In America, Silverchair’s post-Frogstomp highlight was probably “Open Fire (Ana’s Song)” a ballad about Johns’ struggle with anorexia. Now, I’m not the world’s biggest fan of that song from a musical standpoint. But I get why it was a hit. First of all, it’s about a topic that we don’t hear a lot in rock music (especially from men). Secondly, it’s a remarkably well-written and subtle song that uses metaphor and some clever wordplay to paint an incredibly vivid look into the tortured mindset of someone struggling with such a painful condition.
It is a song that is infinitely better than the pair of the ballads on Frogstomp. “Shade” is more of a fragment than a song; two four-line verses, one two-line chorus. The overall message of it all being “hey, if you’re depressed you should talk about it.” Which is, of course, not wrong, but is about as practical and helpful to a depressed person as saying “hey, don’t be so sad!” And then there’s “Suicidal Dream” in which John tells us, you guessed it, his suicidal dream. While “Open Fire (Ana’s Song)” sounds like a cry for help, an accurate protrayal what living with a mental disorder must be like, “Suicidal Dream” sounds like the whiny ramblings of a kid who read Kurt Cobain’s suicide note a thousand times over because he wants to be “edgy.”
It’s a tremendously bad song.
After Frogstomp, Silverchair quickly released two more records, 1997 Freak Show and 1999’s Neon Ballroom. I owned Freak Show and remember liking it more than Frogstomp, but apparently not enough for me to buy the third record. Although that might have more to do with the fact that their lead-off single was the absolutely hideous “Anthem For The Year 2000.”
Silverchair released their fourth LP, Diorama, in 2002, and from all accounts I’ve read, it’s a vastly better album than its predecessors that breaks away from the group’s heavy reliance on the grunge sound. That record was followed by a five year hiatus that ended with the group’s final record, Young Modern. The break certainly did them good, and it must have given them the chance to finally wash off whatever grunge they still had under their nails. Not a smudge of the Seattle sound is to be found on that one, with the group instead seemingly embracing psychedelia, baroque pop and even some glam.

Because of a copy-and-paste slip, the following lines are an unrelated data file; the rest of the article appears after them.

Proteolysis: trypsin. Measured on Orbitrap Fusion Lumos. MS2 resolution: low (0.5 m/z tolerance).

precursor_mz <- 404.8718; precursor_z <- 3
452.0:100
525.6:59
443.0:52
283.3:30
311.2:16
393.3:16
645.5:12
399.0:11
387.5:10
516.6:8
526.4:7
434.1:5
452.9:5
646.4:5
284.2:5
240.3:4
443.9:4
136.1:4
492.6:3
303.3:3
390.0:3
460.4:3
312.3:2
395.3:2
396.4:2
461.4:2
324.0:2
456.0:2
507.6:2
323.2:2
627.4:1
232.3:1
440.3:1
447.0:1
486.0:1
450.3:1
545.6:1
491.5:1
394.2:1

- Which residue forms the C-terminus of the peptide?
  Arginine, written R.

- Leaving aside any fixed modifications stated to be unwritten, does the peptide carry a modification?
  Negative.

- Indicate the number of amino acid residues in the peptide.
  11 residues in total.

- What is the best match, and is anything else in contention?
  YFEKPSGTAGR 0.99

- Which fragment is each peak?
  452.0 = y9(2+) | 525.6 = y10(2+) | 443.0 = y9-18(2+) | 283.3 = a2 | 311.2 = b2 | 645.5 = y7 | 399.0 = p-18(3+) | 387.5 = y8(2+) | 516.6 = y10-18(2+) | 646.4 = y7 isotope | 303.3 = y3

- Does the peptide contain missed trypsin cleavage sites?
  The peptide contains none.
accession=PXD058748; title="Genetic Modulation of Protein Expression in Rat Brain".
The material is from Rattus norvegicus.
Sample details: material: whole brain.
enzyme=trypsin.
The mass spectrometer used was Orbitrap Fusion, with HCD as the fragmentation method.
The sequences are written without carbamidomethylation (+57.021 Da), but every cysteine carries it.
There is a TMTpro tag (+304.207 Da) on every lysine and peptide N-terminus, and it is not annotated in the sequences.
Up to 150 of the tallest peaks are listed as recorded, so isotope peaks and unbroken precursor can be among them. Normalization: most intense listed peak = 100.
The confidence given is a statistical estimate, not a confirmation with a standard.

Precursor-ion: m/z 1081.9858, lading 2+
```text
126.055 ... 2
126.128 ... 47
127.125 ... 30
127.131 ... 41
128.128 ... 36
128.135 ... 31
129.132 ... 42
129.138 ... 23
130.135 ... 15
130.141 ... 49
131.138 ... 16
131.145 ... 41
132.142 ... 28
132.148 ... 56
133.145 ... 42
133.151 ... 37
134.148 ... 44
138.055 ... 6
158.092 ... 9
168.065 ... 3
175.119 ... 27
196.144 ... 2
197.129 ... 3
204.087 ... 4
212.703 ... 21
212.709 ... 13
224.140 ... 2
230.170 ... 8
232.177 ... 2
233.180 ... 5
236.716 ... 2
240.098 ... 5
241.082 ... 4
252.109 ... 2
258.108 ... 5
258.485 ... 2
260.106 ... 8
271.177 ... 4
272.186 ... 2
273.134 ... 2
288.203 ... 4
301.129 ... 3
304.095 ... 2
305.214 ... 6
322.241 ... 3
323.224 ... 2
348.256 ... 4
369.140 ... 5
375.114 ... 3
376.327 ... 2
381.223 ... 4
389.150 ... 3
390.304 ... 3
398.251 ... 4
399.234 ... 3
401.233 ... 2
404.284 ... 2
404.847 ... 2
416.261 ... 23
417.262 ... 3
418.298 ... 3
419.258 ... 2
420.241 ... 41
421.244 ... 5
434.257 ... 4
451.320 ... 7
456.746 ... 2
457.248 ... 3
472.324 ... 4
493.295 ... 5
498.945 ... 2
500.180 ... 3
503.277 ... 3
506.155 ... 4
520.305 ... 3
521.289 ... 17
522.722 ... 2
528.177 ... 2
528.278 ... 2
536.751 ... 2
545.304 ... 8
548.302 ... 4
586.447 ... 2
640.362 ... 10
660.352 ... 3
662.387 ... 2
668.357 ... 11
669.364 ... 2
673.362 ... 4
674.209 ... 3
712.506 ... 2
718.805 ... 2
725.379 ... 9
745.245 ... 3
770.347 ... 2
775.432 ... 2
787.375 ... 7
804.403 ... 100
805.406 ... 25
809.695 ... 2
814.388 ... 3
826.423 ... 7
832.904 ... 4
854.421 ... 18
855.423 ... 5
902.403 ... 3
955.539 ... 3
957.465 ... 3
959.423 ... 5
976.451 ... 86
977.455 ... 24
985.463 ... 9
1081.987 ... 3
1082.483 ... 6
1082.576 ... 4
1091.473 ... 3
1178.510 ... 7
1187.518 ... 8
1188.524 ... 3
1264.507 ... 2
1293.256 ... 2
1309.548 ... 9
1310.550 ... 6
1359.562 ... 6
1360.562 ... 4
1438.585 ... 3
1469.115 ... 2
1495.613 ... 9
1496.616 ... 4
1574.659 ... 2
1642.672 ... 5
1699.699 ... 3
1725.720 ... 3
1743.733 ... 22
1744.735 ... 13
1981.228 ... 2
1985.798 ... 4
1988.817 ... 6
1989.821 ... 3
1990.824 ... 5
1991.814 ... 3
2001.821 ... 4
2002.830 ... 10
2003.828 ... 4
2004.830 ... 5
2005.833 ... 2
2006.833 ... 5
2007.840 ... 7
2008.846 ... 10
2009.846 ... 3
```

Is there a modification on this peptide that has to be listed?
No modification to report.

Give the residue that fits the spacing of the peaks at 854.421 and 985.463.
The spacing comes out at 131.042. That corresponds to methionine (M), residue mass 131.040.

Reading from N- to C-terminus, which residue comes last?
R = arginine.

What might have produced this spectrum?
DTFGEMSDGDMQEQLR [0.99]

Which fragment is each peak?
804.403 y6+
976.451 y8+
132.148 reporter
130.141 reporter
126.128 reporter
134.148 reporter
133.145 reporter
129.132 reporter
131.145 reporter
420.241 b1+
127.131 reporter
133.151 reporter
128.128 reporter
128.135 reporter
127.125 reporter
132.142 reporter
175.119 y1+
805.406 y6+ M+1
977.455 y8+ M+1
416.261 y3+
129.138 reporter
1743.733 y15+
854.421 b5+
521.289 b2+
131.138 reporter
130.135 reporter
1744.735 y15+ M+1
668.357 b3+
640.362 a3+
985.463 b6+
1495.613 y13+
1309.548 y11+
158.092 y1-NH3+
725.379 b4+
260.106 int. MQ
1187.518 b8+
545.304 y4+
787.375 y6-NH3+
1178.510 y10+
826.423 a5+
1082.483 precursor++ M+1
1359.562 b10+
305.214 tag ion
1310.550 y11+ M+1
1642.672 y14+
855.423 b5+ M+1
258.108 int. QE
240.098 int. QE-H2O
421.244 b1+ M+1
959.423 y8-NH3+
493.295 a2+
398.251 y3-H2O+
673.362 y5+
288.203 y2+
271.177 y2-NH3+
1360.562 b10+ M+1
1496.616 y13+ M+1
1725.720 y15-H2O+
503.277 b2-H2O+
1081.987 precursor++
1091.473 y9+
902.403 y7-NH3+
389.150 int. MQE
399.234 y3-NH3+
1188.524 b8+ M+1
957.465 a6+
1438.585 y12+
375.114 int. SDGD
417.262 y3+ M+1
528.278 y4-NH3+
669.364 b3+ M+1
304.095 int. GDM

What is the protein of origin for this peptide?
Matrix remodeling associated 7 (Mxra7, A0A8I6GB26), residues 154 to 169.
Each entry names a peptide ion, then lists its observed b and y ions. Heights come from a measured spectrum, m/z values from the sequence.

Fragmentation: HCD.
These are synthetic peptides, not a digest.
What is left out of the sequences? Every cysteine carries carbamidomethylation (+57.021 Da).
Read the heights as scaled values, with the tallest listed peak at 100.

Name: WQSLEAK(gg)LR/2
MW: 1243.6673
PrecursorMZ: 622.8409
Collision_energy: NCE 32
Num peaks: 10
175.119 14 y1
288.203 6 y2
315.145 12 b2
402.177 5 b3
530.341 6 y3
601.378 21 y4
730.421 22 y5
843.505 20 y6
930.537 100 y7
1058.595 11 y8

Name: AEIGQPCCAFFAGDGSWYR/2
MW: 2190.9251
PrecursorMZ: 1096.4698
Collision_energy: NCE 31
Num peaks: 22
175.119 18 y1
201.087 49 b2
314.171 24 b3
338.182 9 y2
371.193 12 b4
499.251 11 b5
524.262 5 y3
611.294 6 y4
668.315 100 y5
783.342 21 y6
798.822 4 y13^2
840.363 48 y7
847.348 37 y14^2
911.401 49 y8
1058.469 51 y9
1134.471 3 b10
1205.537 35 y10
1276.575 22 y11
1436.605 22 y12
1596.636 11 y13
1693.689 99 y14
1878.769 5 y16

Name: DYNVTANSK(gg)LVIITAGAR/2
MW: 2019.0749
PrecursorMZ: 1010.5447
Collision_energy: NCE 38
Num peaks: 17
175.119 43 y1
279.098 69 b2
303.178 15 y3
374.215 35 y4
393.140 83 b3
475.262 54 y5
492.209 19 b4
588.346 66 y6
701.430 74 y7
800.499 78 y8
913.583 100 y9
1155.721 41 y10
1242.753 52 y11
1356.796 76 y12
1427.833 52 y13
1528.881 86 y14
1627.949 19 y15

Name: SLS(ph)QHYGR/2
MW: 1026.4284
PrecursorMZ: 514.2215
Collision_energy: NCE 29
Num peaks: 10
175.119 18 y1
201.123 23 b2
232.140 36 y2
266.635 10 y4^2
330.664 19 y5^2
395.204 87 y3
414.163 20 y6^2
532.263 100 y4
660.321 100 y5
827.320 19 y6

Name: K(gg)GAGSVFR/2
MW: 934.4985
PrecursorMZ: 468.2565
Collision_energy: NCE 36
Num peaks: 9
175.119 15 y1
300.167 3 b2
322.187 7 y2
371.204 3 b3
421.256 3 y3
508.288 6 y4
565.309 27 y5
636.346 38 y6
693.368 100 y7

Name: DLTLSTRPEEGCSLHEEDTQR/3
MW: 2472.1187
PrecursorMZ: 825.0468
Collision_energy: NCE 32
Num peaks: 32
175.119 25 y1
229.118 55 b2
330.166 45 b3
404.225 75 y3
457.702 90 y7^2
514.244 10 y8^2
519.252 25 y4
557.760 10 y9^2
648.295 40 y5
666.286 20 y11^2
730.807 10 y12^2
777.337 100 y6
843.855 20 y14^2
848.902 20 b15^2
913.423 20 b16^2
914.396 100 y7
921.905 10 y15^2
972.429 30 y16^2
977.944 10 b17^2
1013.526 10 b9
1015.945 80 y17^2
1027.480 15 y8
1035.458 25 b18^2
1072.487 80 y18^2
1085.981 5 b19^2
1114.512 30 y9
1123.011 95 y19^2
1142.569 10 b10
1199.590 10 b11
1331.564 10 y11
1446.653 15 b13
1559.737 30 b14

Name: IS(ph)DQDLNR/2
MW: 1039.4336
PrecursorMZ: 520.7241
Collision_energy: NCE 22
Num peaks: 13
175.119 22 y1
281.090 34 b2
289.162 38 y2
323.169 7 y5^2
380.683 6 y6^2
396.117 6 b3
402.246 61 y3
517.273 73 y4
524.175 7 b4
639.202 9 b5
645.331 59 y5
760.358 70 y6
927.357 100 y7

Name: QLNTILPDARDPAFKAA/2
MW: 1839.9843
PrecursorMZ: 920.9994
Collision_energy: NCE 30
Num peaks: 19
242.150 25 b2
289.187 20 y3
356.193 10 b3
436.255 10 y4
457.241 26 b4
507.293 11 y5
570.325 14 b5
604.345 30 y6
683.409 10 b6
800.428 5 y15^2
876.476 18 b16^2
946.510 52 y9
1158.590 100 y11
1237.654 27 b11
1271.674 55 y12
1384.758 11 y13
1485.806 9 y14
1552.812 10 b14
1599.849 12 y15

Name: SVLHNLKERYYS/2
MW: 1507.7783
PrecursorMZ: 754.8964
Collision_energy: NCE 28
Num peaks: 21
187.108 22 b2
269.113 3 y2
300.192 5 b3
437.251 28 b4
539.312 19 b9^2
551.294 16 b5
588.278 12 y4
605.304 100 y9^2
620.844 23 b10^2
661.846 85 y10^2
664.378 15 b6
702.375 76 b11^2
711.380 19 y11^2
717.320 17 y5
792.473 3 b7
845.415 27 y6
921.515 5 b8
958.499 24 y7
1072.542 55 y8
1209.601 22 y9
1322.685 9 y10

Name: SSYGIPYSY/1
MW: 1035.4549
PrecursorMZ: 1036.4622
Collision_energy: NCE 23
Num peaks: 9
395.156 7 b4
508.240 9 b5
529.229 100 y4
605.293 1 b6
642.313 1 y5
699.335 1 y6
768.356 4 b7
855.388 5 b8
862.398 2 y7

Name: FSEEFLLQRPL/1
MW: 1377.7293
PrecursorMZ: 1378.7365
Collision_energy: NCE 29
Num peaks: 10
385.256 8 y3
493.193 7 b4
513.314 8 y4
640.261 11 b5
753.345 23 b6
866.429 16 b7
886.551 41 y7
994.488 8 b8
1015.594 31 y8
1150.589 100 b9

Is it a great record? Not really. But it is a good record. And most importantly, it’s an original record. While the majority of Silverchair’s first three albums found them desperately trying to sound like other bands, Young Modern found them desperately sounding not to. And kudos to them for that. Too bad the band decided to call it quits after the album’s release. They could’ve really gone somewhere with the sound they stumbled upon with that album.
A lot of the scrunge bands I’ve written about live on with their one hit. Right now, in America, I can guarantee you there’s a radio station playing The Toadies’ “Possum Kingdom.” But I don’t know if the same can be said for Silverchair and “Tomorrow.” I haven’t lived in the states for a while, but I feel that if I had heard that tune on the radio recently, it was part of a throwback weekend or something. While the group still has a fanbase and legacy in their native Australia, it appears that they’ve been tossed aside in the states.
And I don’t know if that’s entirely fair. Yes, Frogstomp has aged horribly. If you weren’t 15 years old when it came out then there’s nothing for you on that record. But their other albums are, at worst spotty and at best pretty damn good. Frogstomp may have deserved to be forgotten, but the same can’t be said for Silverchair.
And hey, at least they weren’t Jet. Australia still owes the world an apology for that one.